Hannah Rosen: So, this is more long term plans for this. 

Tobias Beyer: Yeah, I would say like, you know, within the next five years, that's somewhere we want to move on, that we combine things that we can kind of have more, yeah, like a hollow service that. You not only get the edits, but you can also have a glimpse on what's going on in your cells. 

Hannah Rosen: So, what inspired you or interested you in developing the... a technique for single cell CRISPR engineering? 

Tobias Beyer: Honestly, that was during my time at ETH, so I think my... my PhD students at the time they... they tried and tried to do CRISPR genome engineering in human embryonic stem cells, and at one point they got it to work but it was really tedious. And at the same time I was, like, speaking with Mike, the... one of the founders and the brains behind the technology. And it was just like, looking at it, and like ah, we have to try this. Also, I was forced... forced... yeah, I had to make the step from academia to industry, and that was just a fantastic opportunity to start in industry. But the topic I like, CRISPR cells and like, cutting edge technology, that you cannot find anywhere else. And everything came together. And I have to say, Cytosurge is a very special company. It has been around for a while already but we are 35 now, but it still feels like you're working in a small startup, so it's... it's very, yeah, personal. People are welcoming and everybody talks to each other. So, I really enjoy that.  

Hannah Rosen: So, what is the sample prep like for this process? You know, you had mentioned earlier that you were utilizing the Dispencell to isolate the individual cells. Could you go into a little bit more detail of just, you know, how exactly are you doing this whole process from start to finish? 

Tobias Beyer: Yeah, of course I... I can, I'd love to do that so. Usually what we do is what we start off is, we received the cells, we know the... the add in We want to do so we did design the guide RNAs for the customers, we order all the reagents, and then we start off with the so-called optimization round. So, each cell line behaves a bit differently, so we have to figure out how they behave. And, among this sort of optimization round, we optimized seed parameters so that we know, ok, we can see 10 cells, there are single cells, they’re in the middle of the well. So, these are the first parameters. Meanwhile, we go and optimize the injection parameters and, of course, the genotyping and all these things, and at the end of that process, you know, our baselines. And basically what we do then is we just go seed, usually between four and six 12-well plates. And roughly, I would say 90% of the cells are already single cells, we let them adhere. That is of course done with the Dispencell. We let them adhere. We wait between 12 and 24 hours, depending on cell type, that they're adhered nicely.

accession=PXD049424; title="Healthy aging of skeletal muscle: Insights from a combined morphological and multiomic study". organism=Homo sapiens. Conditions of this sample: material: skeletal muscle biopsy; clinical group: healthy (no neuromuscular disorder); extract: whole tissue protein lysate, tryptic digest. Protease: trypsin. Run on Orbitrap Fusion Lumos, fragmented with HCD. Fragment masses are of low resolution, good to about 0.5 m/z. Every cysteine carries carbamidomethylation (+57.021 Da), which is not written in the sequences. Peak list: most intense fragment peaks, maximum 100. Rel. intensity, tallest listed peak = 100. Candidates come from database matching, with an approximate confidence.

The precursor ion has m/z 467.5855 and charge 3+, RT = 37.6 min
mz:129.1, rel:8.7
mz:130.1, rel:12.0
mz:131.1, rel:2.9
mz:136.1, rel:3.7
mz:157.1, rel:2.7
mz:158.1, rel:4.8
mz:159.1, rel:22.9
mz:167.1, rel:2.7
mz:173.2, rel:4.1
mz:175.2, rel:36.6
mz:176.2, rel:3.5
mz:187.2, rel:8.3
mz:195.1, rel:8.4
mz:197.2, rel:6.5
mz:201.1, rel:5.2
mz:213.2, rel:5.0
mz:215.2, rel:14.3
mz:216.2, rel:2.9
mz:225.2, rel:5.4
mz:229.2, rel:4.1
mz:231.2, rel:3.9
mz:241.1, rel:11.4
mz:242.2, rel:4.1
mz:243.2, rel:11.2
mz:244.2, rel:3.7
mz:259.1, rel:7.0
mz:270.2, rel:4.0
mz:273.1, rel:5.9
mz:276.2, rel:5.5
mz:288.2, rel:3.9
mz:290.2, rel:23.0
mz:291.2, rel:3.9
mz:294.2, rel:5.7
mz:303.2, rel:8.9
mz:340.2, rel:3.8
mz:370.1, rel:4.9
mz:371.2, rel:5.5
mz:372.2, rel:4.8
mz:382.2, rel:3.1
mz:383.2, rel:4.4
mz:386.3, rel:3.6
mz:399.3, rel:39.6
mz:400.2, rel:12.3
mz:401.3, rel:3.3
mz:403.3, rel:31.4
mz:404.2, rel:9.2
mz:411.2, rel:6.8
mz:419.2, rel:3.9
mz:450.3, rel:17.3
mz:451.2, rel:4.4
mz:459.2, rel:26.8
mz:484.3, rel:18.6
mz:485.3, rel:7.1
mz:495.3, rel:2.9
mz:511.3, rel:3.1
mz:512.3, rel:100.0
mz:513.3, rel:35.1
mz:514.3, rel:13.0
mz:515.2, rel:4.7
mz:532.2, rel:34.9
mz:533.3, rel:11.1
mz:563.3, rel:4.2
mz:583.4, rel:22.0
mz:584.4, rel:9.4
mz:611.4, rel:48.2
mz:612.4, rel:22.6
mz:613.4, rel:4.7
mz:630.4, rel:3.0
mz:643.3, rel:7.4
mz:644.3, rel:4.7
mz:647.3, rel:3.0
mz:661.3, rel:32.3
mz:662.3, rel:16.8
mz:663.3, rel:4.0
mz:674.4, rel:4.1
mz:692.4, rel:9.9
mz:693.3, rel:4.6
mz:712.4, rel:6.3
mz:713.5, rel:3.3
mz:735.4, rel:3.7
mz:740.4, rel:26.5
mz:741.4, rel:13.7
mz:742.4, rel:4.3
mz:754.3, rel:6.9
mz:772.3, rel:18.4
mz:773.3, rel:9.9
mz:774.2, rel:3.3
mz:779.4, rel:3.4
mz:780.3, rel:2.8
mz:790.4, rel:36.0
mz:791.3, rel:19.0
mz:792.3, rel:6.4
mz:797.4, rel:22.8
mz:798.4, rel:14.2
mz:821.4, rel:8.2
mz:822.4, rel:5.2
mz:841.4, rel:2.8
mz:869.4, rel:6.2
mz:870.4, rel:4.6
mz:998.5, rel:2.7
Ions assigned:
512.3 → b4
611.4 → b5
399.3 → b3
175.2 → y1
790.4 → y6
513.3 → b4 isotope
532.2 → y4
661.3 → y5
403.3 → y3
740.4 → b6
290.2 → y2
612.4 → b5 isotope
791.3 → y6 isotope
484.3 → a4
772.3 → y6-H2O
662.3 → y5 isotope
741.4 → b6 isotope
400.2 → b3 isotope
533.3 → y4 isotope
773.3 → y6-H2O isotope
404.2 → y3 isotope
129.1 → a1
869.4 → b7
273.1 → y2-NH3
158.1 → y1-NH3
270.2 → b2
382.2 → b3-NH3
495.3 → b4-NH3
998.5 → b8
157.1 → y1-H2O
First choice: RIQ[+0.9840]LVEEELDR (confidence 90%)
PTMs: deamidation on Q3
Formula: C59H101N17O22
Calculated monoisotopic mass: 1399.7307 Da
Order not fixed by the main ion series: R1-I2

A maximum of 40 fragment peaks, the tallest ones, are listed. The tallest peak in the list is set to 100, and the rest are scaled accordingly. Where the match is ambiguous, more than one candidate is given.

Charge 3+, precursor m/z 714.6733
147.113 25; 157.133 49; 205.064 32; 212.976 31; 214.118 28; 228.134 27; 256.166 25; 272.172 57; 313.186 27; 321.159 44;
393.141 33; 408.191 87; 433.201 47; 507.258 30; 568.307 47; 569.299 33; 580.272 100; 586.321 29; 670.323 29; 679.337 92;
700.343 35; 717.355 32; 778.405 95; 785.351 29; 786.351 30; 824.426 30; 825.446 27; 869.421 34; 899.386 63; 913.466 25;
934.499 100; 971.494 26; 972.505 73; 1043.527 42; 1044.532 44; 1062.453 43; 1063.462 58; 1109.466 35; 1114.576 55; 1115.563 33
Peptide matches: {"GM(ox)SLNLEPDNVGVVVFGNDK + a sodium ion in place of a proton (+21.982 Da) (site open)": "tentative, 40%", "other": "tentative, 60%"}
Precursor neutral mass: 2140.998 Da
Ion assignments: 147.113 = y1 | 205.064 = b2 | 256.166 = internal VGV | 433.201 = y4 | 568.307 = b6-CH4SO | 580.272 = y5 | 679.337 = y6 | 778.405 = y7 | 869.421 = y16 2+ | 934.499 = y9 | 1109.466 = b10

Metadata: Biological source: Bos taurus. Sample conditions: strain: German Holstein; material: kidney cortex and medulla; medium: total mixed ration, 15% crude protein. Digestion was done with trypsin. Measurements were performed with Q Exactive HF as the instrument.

And then we put it into the Omnium and we go and inject all these cells. Next day we come back. We usually co-inject the GFP mRNA as a kind of a trace that we know OK, the R&P went in, cell is healthy. We do the statistics and then what we do is basically wait until cells start growing. There we have certain tricks, some cells require specialized medium, some inhibitors, condition medium, just to make them feel more happy that they really grow out. And depending on the cell line, between I would say three weeks is probably the fastest and we had a really difficult one recently and it took us almost two months to get, like, enough cells to do the first genotyping round. There what we do is trypsonize the cell, take a small sample, usually like 200 to 1000 cells per genotyping, leave the rest, grow them up and until they are ready for it to be re split. We already know the genotyping results, so we can select the clones we want to keep, trash the rest, and then expand them further. Cryopreserve them, do some quality controls like mycoplasma testing, see better if there are contaminants in there, and then send it back to our customers. So that's the whole process.